"E-book" is a slightly fugly word which stands for electronic book. Rather than a traditional hard copy of a book, the reader receives a file which they can either print out or read on a computer screen or via a specialist e-book reader.
Because they’re usually read using a computer, e-books can benefit from all kinds of multimedia gubbins – hyperlinks in the text to relevant websites, podcasts etc.
It may sound somewhat futuristic, but mainstream publishers are getting in on the act and you can even buy e-books on Amazon.
So why did I decide to write an e-book? Well, basically, because I could. The process went like this: First I wrote the words in Word. Then my technical department (AKA partner John) packaged it up into e-book format. I believe Adobe Acrobat and some book cover software were involved along the way, and the packaging process took no more than an afternoon. I promote it through my professional networks, website and blog. PayPal takes care of the payment processing.
When someone buys the book, they get directed to a secret squirrel corner of the internet where they can download it straight away. I wake up in the morning, an email tells me that somebody's bought my book, I take the money and spend it on chocolate. Easy, anybody could do it.
Before writing my e-book, I had already spent a lot of time on a book proposal for a book about getting a job in media. I wrote about 10,000 words, bunged in all my best Richard & Judy stories and genuinely thought that no publisher would be able to resist its charm. Well, whilst the proposal did attract some interest from publishers and agents, it never actually secured a publishing deal. As a busy working mother, I live by multi-tasking.
I simply don’t want to waste that kind of time again, writing something that might never see the light of day. I’m not somebody who just writes for the love of writing – I write for the love of people. I hope that people will read my book and find it useful and entertaining.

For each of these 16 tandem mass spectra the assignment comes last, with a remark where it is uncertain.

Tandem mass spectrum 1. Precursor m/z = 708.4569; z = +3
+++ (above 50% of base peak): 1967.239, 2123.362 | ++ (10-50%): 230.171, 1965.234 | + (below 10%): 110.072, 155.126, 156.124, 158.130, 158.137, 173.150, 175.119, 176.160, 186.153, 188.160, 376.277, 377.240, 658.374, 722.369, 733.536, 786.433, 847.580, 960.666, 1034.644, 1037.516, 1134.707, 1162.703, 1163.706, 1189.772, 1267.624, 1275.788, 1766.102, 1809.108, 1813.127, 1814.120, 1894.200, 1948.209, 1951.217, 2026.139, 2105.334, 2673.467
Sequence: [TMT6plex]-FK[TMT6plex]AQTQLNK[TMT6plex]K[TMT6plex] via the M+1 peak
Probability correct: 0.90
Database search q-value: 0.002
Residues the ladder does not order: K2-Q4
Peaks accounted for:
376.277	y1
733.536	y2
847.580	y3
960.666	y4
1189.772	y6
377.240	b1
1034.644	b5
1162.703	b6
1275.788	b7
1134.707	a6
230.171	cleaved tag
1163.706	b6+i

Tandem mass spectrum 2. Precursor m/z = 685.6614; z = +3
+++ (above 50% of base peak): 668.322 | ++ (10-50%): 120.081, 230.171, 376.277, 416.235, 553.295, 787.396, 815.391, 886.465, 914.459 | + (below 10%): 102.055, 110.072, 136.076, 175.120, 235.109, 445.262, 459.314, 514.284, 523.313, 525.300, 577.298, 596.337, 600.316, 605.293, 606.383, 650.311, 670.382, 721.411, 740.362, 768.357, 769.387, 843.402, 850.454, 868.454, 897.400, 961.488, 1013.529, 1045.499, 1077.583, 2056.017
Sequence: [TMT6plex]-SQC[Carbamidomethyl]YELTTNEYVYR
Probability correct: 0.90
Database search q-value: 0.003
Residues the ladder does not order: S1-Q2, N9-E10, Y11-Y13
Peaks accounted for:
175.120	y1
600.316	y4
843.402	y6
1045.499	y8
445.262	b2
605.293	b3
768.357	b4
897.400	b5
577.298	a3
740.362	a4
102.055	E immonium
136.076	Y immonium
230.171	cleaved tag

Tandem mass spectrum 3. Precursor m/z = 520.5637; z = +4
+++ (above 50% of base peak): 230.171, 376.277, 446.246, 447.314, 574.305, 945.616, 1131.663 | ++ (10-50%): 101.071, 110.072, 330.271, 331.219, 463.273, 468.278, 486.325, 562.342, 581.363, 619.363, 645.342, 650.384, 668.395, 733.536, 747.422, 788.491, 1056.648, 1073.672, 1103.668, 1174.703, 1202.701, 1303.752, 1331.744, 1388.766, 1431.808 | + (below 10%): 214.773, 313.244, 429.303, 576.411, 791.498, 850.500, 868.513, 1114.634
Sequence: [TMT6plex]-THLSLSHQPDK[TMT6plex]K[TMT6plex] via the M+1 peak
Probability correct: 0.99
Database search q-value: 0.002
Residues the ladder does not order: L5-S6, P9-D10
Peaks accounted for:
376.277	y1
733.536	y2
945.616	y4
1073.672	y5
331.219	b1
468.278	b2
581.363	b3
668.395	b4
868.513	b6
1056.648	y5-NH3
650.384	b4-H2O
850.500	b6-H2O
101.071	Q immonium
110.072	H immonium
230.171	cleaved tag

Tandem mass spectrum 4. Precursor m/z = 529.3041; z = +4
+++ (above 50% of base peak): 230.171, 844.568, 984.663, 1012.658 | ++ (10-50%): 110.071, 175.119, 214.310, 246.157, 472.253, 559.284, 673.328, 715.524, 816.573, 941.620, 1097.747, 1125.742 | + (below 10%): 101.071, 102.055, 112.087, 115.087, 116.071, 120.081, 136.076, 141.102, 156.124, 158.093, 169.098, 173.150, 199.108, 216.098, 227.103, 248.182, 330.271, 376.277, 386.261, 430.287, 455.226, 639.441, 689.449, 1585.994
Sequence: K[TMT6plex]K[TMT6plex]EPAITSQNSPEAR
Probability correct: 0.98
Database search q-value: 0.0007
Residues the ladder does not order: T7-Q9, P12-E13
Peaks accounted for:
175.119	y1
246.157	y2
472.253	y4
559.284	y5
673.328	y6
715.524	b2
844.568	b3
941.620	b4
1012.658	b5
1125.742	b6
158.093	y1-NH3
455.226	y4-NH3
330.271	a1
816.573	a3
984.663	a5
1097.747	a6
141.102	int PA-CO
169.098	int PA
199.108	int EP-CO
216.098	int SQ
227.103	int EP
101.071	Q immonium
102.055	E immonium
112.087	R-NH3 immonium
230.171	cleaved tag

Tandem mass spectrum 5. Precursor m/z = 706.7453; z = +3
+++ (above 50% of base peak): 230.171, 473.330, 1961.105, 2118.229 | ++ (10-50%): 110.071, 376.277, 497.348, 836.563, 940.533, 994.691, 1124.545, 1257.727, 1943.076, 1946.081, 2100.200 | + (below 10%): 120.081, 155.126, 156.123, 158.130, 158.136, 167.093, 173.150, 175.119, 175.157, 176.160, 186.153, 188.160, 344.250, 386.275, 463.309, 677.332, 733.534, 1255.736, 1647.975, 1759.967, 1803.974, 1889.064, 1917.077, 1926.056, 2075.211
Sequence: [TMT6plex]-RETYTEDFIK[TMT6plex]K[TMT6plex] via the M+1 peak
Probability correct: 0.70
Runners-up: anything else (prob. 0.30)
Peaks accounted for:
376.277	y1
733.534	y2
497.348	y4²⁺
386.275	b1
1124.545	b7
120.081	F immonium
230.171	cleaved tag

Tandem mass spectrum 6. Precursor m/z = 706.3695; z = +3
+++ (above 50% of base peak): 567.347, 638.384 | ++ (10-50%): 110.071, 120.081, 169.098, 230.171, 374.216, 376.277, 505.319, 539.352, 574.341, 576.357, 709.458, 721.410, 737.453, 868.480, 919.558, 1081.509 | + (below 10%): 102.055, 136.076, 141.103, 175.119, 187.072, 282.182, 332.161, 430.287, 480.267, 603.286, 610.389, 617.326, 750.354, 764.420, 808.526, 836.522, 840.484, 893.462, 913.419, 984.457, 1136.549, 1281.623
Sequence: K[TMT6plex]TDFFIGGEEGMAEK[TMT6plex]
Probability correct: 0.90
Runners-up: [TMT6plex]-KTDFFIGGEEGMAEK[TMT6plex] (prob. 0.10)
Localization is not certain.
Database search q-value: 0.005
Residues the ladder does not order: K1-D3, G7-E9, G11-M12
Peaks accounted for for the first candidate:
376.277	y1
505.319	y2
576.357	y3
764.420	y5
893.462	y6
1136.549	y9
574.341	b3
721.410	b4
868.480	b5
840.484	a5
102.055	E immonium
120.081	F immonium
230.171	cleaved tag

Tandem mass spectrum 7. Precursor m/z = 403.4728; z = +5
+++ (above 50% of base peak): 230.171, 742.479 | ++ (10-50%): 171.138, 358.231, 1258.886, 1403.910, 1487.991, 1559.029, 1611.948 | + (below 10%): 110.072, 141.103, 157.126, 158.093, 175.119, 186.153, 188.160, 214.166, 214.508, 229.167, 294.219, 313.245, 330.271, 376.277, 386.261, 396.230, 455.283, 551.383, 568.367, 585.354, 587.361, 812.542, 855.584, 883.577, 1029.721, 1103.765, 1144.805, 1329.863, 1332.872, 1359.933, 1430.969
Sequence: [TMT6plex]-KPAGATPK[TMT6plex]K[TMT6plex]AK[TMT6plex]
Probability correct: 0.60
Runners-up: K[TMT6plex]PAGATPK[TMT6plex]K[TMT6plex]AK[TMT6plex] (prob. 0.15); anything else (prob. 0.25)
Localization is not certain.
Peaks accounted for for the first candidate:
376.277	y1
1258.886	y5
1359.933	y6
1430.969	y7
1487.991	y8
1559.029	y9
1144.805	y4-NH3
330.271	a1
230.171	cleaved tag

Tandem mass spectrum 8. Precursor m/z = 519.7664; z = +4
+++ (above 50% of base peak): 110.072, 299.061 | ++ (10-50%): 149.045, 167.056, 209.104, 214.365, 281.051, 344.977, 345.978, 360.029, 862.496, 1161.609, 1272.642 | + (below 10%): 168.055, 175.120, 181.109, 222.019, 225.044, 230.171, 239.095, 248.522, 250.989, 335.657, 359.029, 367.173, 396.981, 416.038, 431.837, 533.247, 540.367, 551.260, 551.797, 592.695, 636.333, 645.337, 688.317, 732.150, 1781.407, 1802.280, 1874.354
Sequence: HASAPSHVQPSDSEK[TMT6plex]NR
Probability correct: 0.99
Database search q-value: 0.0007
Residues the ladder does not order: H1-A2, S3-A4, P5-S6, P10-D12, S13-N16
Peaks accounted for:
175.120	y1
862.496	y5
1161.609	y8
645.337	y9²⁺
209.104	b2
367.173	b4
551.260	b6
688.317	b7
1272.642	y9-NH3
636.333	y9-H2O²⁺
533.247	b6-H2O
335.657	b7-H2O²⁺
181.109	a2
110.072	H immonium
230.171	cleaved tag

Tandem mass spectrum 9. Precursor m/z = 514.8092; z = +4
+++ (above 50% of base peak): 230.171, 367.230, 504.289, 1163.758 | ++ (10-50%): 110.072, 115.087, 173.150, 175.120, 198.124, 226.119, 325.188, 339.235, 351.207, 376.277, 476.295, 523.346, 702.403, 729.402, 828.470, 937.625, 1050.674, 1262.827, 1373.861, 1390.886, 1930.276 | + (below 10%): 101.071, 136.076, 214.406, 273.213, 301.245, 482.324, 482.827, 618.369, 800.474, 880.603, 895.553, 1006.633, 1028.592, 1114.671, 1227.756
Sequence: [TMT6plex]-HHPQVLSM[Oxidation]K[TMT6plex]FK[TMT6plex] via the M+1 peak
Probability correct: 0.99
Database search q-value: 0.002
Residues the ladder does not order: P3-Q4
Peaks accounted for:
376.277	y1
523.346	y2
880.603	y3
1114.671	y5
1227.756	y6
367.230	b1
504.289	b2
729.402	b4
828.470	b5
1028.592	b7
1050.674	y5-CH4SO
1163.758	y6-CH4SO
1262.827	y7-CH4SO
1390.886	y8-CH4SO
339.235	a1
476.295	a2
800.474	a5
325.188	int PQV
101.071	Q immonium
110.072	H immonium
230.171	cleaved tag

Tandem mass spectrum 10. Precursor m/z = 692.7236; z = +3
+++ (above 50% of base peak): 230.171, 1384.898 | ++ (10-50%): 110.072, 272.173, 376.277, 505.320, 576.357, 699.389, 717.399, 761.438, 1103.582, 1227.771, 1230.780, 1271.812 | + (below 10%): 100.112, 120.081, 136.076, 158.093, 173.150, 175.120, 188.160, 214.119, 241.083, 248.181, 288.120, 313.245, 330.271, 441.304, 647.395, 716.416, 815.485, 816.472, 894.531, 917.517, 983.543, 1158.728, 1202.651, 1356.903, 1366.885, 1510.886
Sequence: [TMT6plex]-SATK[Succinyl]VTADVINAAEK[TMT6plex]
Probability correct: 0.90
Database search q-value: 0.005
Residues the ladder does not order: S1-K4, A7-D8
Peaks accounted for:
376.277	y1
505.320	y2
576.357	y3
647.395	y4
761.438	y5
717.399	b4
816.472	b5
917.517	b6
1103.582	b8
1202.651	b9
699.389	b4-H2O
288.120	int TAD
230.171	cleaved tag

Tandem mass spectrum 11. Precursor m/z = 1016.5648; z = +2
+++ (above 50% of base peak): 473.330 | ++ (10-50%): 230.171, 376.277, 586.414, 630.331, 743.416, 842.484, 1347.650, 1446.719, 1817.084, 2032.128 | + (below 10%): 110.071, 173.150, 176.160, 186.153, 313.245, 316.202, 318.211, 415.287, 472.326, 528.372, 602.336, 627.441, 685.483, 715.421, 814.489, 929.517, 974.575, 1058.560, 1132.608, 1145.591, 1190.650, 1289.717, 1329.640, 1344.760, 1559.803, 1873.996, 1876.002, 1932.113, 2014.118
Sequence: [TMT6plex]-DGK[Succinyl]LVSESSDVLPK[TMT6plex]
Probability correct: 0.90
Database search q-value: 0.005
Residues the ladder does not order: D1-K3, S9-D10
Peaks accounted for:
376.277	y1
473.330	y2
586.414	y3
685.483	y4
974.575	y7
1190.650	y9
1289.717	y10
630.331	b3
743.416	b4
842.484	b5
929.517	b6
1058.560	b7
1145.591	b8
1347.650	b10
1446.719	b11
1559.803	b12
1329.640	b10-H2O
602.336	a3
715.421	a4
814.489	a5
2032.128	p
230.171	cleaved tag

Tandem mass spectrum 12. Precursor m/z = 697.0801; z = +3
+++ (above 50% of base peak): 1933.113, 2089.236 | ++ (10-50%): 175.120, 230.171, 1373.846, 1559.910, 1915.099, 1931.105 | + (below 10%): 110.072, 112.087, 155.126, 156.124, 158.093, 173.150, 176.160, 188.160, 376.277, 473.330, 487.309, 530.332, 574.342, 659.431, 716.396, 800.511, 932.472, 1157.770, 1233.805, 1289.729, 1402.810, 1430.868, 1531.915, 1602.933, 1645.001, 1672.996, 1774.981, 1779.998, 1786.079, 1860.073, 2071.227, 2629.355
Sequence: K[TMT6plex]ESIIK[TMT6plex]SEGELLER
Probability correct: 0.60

I hope they can learn from my experience. I hope it makes them smile. But none of this will happen if the dang thing never gets published. At least with e-books, like other forms of self-publishing, whether or not it's going to be published isn't in question.
The author has control over the whole process from start to finish. And you keep 100% of the royalties, as opposed to around 10% as is the standard publishing deal. From a business point of view, it also made sense for me to have a lower priced product. I'm a professional life and career coach, specialising in working with people in the media.
Not everybody wants to, or is able to, spend £200 on coaching, but they might spend £20 on an e-book. Also I am quite selective about the limited number of one to one clients I'll take on to coach.
But there are no limits to the number of people who can buy my e-book, so it spreads the reach of my work much further than I could do as an individual. It provides a taster of what I have to offer as a coach, and some of the people who buy it do later go on to become coaching clients. So it's a marketing device as well as a useful book (hello multi-tasking my old friend). And there are other advantages which are peculiar to electronic books:
* With an e-book delivery is instant and automated.